It is not uncommon for an elderly parent to dig their heels in and refuse help from an adult child, even in times of desperate need. There are several reasons for stubborn behavior and it is important to discover the root of the issue. Even though each family relationship is unique, there are usually commonalities when it comes to the parent-child role reversal dynamic.
If you feel like you are at your wits end from your parent refusing help regarding driving, diet, health, caregiving, medication management, safety or other important issues, know that you are not alone. According to research out of Penn State University, the New Jersey Institute for Successful Aging and the Rowan University School of Osteopathic Medicine, approximately 77% of grown children think their parents are stubborn when it comes to taking their advice or getting help with daily problems.
1. Find their motivation.- Motivation behind stubborn behavior can be rooted in ways. Common reasons include the following:
- To assert independence
*If your parent is exhibiting signs of dementia, consult a doctor or geriatric professional as soon as possible. Stubborn behavior as a result of dementia must be handled differently then in scenarios of those with healthy brain function.
2. Determine the level of importance.- In certain situations you may have to choose your battles. Determine what is worth continually fighting for and what you can let go. Asking too much of your parent all at once can push them even further away heightening resistance. While safety is always priority, ask yourself if more minor issues can take a backseat for the time being.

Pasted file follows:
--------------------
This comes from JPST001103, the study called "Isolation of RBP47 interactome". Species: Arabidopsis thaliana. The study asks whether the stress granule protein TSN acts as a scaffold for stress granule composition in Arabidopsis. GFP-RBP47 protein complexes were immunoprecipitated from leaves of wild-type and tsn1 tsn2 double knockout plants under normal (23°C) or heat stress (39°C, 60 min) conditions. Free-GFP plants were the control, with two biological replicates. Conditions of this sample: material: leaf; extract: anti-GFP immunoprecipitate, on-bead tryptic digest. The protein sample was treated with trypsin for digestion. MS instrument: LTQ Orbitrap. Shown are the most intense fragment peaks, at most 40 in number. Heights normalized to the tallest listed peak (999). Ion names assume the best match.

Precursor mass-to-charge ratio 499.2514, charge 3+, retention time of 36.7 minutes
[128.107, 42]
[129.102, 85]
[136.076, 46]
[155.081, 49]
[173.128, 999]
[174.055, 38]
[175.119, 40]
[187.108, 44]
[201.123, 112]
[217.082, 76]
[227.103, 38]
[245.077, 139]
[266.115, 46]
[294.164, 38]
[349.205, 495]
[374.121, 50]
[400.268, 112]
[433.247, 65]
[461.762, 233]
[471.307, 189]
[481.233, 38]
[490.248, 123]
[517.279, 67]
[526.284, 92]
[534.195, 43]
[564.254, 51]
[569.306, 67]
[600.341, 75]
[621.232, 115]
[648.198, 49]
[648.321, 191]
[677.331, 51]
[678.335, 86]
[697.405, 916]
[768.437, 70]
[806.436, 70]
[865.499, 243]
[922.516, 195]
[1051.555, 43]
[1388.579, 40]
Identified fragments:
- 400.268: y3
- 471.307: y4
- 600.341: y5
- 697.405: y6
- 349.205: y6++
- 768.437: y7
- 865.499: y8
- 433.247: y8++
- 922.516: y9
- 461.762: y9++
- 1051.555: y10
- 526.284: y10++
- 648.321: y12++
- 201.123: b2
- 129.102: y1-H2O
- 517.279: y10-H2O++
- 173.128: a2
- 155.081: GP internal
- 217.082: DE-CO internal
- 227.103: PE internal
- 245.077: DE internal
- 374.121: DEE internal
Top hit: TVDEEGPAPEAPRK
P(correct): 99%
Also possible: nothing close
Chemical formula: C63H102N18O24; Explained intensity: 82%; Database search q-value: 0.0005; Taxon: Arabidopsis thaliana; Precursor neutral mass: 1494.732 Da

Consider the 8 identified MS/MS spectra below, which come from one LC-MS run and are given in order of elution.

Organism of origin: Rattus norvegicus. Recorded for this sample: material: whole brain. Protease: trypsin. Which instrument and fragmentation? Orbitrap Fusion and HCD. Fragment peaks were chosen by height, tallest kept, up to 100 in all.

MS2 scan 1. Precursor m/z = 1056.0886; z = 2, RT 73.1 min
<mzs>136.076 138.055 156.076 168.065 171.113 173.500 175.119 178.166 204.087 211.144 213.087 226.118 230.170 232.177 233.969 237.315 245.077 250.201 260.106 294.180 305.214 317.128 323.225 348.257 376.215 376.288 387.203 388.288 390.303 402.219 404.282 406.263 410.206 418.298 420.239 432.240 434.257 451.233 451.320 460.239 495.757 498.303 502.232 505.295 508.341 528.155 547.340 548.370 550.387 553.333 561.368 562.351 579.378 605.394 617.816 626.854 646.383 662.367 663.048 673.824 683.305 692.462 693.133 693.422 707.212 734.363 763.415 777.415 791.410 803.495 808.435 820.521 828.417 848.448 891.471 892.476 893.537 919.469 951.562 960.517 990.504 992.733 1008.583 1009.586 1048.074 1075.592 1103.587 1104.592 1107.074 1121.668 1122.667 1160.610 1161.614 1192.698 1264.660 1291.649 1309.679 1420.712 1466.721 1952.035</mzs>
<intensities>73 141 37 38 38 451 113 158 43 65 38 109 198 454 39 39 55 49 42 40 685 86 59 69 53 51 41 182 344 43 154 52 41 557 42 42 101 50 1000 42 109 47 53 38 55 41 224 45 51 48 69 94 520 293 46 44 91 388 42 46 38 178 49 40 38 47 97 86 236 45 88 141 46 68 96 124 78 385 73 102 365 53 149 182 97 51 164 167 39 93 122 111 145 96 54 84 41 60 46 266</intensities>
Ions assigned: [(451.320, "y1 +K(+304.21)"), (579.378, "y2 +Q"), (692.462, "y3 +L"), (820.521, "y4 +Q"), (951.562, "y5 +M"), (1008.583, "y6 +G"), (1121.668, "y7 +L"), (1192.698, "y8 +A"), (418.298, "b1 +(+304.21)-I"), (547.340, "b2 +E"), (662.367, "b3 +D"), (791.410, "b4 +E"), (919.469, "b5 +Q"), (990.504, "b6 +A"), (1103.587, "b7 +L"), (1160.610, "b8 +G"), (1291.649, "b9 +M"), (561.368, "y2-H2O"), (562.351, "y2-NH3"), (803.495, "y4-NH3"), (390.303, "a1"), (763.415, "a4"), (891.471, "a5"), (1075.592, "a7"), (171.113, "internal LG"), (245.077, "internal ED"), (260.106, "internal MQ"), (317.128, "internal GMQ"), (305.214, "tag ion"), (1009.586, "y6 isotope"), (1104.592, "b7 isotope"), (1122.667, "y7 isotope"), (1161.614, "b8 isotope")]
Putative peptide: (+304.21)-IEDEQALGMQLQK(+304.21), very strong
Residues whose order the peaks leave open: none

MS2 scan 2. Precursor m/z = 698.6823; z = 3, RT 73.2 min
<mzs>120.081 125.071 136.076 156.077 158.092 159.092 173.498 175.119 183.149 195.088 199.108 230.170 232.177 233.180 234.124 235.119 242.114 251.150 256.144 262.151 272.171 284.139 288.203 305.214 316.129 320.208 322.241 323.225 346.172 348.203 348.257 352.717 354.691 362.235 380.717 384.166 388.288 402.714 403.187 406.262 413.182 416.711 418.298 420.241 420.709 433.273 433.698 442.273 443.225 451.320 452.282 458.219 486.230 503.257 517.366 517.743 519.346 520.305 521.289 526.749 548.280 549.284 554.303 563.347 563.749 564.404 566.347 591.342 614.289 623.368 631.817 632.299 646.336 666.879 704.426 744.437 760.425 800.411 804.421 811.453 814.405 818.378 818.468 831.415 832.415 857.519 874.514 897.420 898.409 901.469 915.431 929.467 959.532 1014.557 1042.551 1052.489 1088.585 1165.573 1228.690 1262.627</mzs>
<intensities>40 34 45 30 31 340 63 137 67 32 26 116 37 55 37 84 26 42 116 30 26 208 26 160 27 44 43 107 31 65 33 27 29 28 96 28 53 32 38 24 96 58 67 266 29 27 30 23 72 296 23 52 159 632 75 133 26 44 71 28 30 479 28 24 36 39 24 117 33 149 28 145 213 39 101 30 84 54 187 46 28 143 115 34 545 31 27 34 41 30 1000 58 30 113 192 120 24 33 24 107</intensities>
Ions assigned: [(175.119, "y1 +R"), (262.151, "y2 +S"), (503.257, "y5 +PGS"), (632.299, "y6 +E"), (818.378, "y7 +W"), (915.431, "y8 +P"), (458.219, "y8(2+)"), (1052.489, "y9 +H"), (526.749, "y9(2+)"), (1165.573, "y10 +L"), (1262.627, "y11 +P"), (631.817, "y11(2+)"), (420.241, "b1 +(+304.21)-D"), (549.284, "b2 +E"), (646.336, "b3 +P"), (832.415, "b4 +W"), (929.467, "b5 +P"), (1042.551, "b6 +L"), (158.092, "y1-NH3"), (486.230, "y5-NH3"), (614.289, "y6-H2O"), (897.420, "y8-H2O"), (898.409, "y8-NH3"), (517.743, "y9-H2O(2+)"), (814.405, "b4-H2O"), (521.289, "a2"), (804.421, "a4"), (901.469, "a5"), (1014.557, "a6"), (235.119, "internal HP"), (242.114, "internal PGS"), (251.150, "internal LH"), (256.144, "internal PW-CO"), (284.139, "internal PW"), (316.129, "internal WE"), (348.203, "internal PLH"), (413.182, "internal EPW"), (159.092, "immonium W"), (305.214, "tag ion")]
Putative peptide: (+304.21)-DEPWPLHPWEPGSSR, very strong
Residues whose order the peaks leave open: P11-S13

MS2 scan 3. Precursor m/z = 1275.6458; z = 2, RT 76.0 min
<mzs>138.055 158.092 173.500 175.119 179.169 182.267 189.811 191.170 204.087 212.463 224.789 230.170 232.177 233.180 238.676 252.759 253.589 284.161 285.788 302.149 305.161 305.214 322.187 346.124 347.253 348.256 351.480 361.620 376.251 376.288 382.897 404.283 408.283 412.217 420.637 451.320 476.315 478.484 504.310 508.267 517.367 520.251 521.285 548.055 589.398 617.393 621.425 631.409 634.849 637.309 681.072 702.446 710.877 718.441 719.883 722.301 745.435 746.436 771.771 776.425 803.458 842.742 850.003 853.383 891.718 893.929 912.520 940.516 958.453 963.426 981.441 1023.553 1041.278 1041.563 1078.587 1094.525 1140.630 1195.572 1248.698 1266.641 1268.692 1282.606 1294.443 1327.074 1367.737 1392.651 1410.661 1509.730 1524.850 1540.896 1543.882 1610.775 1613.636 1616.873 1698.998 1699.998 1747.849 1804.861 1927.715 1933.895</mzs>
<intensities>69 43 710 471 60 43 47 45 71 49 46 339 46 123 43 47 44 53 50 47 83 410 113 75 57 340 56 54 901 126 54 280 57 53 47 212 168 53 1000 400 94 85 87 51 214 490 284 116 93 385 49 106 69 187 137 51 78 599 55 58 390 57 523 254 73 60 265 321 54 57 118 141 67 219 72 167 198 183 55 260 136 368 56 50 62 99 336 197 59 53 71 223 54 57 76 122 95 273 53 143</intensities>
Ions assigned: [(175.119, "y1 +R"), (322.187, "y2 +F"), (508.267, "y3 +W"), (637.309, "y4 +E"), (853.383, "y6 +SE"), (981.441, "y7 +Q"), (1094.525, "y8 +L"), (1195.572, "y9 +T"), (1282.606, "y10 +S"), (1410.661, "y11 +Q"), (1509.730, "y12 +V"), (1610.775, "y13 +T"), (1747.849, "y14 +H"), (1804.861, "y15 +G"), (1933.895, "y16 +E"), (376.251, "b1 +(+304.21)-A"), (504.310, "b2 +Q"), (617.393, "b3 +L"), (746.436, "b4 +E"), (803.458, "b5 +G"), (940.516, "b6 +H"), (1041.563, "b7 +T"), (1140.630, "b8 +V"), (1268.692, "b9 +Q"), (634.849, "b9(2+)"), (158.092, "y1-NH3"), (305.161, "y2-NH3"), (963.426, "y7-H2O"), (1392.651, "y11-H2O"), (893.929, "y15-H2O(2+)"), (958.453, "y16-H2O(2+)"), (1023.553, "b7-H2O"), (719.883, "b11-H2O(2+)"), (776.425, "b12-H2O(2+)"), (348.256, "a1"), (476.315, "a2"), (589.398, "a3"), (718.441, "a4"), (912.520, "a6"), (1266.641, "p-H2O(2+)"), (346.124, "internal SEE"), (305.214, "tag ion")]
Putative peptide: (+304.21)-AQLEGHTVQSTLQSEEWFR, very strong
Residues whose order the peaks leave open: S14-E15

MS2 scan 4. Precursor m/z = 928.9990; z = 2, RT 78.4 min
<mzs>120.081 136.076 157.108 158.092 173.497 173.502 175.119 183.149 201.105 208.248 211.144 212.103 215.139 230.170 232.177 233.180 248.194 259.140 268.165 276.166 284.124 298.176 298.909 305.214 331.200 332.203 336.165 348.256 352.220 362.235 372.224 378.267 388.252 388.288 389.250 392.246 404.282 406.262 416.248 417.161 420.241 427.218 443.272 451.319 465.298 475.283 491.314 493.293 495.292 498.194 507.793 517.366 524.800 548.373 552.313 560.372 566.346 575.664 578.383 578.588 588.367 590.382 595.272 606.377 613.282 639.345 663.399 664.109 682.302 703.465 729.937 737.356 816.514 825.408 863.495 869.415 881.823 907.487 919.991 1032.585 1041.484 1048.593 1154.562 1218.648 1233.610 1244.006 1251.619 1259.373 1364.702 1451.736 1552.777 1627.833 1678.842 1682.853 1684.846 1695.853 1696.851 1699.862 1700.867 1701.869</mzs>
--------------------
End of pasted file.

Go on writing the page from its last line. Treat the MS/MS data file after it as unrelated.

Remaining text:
3. Shift the blame.- Sometimes stubbornness is a simple case of denial. While it may be clear to you that your parent needs help, it may not be so obvious to them. Other times a parent may know they need help but have given up on helping themselves finding it pointless. In instances such as these, it can be helpful to shift the blame onto yourself or the grandchildren by using phrases such as, “Please do it for me Mom, it would ease my worry and lessen my stress.”
4. Don’t Spin your wheels.- If your tactics for helping mom are just not working, it may be time to take an alternate approach. Consider bringing in a professional such as a geriatric care manager or another family member or friend to speak to your parent. Sometimes parents have an easier time accepting that they need help when it comes from someone other than the adult child.
5. Refrain from treating them like a child- Even though you may feel like you have become your parents’ parent at this stage in life, it is important to remember that they are not your child and shouldn’t be treated as such. Even if your parent is exhibiting child-like “bad behavior”, continue to treat them as you would any other adult. This is easier said then done when it comes to familiar relationships. If you find yourself in scolding mode, take time to regroup and begin the conversation again once you have had time to collect your thoughts and move forward in an encouraging manner.
6. Find an outlet for your frustration.- At times you may feel angry, sad, frustrated or even resentful. Find healthy ways to vent, strategize, or release some of these emotions. Confiding in a friend, therapist, geriatric care manager, family member or support group can all be helpful in situations like these.
7. Your best is all you can do.- Try and accept the situation for what it is. After all, your parent is an adult who has the right make his or her own decisions, even poor ones. In the end you cannot force someone to make good decisions, all you can do is offer help, give advice and be there for them when and if they decide to accept it.